Commentary

The Return Of The Trippy Music Video

I have been a dutiful student of popular culture lately and working to fill in some of my lapses in coverage. This week I have been catching up on my Gaga. I have to admit as someone who came to adulthood in the MTV age, it is good to see a revival of the old music video aesthetic of strangeness. Gaga's fashion-driven, highly polished, film-style productions have a bit more in common with Michael and Janet Jackson music videos than they do with some of the truly disorienting weirdness of the very early Blondie spots or that strong run of film school art projects by Peter Gabriel like Sledgehammer. Ah, for the days when you really wondered what these guys were taking?

Some of that spirit is in evidence in a pair of music videos that crossed our desks last week. Both are by Australian director John Hillcoat, who recently directed the feature film "The Road" and has done a string of music videos dating back to 1995 with the likes of Depeche Mode and Bush.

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It always seemed to me that music videos were at their best when they weren't aspiring to be feature films. Sometime just being flat-out tab-of-acid hallucinogenic was good enough. And sometimes the aim of the video was the same as the aim of most good music: to evoke mood, feeling, a moment, a mere slice of a time where a larger story is left implied.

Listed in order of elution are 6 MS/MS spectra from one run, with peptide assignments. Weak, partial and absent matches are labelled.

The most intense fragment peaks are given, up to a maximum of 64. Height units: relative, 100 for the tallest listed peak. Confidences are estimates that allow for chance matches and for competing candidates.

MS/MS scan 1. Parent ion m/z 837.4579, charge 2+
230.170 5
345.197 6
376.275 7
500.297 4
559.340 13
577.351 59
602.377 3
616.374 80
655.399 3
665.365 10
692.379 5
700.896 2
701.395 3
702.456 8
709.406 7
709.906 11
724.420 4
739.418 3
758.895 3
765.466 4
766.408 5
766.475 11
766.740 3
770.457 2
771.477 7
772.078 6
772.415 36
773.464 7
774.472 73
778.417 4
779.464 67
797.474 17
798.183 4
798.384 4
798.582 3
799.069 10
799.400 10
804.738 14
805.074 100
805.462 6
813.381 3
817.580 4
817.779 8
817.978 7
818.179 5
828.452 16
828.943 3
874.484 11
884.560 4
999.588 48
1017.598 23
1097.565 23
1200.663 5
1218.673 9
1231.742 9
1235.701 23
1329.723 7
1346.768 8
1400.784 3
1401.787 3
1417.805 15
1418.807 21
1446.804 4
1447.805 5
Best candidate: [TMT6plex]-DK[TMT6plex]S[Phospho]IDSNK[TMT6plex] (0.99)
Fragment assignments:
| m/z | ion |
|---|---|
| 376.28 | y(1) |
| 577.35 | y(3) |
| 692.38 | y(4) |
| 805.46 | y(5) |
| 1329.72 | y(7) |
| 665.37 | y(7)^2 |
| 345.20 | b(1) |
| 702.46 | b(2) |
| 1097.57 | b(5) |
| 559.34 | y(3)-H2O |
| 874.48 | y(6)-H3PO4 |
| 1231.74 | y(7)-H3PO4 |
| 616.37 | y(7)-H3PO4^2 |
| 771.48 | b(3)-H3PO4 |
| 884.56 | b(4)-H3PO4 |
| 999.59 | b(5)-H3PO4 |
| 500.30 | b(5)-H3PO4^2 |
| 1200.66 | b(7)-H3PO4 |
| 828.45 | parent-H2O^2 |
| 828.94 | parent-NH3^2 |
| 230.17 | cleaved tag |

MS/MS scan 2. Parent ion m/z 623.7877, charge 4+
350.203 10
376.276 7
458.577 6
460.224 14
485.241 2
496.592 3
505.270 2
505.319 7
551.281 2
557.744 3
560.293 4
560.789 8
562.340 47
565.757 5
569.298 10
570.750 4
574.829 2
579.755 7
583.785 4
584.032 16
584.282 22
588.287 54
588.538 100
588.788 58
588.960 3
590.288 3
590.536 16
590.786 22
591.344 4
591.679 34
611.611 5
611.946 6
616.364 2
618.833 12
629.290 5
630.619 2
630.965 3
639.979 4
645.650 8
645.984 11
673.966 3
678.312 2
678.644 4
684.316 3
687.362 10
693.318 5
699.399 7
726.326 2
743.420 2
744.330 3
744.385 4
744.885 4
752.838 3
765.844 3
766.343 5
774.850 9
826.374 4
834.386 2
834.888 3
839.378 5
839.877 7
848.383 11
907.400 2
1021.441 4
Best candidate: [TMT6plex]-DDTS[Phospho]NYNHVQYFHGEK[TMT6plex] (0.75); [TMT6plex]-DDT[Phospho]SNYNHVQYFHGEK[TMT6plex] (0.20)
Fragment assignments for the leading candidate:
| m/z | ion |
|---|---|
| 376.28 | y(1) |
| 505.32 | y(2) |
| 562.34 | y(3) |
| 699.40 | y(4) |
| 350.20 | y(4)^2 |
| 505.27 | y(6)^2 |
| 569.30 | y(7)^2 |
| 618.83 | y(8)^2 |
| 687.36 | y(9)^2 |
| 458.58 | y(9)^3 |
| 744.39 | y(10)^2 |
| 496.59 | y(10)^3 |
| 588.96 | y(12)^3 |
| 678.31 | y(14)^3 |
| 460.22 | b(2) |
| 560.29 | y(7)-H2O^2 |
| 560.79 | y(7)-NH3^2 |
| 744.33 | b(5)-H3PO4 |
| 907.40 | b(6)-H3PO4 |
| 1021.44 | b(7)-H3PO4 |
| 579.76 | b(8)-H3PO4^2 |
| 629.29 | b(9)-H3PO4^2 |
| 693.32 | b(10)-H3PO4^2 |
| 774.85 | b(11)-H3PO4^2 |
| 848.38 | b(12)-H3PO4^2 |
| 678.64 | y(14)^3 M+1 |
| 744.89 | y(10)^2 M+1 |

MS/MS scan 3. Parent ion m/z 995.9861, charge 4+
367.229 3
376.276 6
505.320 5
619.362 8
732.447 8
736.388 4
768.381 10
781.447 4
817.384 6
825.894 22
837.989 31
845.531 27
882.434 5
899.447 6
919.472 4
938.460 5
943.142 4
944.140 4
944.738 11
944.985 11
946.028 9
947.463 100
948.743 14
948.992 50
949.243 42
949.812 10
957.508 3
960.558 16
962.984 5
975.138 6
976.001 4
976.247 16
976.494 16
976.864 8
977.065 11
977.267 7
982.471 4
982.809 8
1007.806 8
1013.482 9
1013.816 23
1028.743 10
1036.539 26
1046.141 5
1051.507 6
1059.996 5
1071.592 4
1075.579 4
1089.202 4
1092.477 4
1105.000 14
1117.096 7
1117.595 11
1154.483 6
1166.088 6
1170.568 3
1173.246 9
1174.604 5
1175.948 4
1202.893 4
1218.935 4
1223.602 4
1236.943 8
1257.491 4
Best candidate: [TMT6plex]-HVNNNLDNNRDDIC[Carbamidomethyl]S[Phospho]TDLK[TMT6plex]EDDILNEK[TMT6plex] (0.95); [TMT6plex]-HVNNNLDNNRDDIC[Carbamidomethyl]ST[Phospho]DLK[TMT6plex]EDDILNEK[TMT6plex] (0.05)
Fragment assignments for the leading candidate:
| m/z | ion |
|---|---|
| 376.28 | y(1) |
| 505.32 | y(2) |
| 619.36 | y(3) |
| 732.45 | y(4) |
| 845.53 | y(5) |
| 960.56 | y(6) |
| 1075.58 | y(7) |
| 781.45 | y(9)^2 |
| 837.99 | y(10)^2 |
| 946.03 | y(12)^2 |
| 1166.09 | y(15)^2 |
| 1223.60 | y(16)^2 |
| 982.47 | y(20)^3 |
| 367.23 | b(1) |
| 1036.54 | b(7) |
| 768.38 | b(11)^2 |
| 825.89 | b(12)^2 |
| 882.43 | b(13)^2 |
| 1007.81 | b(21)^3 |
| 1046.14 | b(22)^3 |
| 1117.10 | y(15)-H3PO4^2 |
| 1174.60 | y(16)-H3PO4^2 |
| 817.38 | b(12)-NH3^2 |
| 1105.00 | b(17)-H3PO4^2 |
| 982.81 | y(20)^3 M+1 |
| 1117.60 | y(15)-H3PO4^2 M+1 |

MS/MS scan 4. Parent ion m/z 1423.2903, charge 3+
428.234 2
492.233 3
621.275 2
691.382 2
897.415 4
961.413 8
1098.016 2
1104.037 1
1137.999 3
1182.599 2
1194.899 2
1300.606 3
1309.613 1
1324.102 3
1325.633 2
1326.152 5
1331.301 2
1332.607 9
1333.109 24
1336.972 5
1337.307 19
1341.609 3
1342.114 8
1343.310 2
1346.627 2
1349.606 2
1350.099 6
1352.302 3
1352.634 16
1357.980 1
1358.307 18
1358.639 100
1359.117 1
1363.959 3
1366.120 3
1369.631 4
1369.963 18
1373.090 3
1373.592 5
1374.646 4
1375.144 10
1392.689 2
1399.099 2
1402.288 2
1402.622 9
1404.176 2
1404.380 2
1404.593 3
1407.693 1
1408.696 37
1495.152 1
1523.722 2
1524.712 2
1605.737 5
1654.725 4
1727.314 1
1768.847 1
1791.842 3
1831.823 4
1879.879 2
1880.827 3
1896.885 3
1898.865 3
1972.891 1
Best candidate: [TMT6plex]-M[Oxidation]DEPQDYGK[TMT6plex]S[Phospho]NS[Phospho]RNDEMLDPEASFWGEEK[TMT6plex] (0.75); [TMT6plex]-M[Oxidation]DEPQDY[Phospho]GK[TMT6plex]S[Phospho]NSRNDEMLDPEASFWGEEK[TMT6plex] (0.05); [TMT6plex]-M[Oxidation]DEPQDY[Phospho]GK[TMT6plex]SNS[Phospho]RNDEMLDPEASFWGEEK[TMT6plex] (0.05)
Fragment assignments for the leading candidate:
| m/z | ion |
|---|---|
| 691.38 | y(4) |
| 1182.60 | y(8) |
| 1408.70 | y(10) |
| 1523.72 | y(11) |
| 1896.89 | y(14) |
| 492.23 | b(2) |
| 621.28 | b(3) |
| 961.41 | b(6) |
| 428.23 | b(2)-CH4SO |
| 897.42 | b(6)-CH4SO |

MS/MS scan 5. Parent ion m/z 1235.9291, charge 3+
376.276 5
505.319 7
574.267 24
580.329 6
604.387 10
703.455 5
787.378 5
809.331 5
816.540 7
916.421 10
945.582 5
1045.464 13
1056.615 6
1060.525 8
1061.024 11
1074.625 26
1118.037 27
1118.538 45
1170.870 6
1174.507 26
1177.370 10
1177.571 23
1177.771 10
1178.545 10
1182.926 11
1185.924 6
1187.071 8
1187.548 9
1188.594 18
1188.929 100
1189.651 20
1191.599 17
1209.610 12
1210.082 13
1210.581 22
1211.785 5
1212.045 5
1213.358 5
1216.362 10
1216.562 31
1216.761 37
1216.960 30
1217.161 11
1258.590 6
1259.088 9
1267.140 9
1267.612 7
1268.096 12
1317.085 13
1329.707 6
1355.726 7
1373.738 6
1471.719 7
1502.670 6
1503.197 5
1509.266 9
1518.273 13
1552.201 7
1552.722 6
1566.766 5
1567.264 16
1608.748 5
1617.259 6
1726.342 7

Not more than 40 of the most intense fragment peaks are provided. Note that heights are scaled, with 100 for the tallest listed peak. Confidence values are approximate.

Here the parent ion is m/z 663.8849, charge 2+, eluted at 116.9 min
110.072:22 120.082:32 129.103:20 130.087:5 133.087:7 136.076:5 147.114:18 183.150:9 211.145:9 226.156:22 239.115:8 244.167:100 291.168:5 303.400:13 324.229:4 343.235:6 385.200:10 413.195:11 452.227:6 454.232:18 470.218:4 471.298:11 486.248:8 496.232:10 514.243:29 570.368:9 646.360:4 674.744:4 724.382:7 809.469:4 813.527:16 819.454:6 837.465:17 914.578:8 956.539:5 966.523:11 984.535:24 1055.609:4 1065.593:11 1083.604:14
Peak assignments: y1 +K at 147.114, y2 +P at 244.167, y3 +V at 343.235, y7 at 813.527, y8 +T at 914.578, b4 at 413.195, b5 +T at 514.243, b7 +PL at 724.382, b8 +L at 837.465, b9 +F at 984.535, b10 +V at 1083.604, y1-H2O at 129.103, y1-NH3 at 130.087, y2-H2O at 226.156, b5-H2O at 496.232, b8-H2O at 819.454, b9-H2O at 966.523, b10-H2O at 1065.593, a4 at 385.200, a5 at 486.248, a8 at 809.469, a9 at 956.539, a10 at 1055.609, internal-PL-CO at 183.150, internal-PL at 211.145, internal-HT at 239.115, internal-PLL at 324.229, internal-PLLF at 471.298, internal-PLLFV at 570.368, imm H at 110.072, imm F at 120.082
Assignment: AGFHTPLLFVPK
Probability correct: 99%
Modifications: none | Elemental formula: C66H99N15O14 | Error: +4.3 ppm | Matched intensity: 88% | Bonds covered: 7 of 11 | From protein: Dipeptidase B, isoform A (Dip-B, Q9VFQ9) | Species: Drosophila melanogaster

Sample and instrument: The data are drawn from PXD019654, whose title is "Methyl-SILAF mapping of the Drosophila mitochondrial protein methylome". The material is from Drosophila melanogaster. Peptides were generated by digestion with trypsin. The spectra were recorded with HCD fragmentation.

For the band UNKLE's song "The Answer," Hillcoat creates a kind of filmed riff on a visual theme. British tough guy actor Ray Winstone starts with a story of an early and life-changing encounter he had with lightning. Much of the video reiterates the jagged lines of a lightning bolt streaking through the sky, but Hillcoat finds them in the veins of leaves or time-lapse images of a rose opening or a seedling sprouting roots. All the while, roughneck Winstone is waxing romantic about the staggering beauty he senses around him. This is the kind of visual prose poem that uses images as poetic language, but in a way that wouldn't fit in a feature film or any other setting. It reminds us that it is good we have a genre where a filmmaker can make such a piece.

Stink/Grinderman

The other piece for a Hillcoat favorite Nick Cave is just flat-out vintage MTV trippiness. Heathen Child has it all: a bejeweled blue foot. Centurions (Cave included) shooting lasers from their eyes. A Sasquatch in the bathroom. Stock footage of old newsreels and silent film. An eyeball shows up in a woman's palm. Wolves appear to be stalking the bathroom as well. And one of the Centurions even lights his fart. And yet somehow it is all very conventionally literal. because the images often follow closely the lyrics.

It is good to see that there is a place for total, pompous surrealism in music video that makes Lady Gaga seem astonishingly linear.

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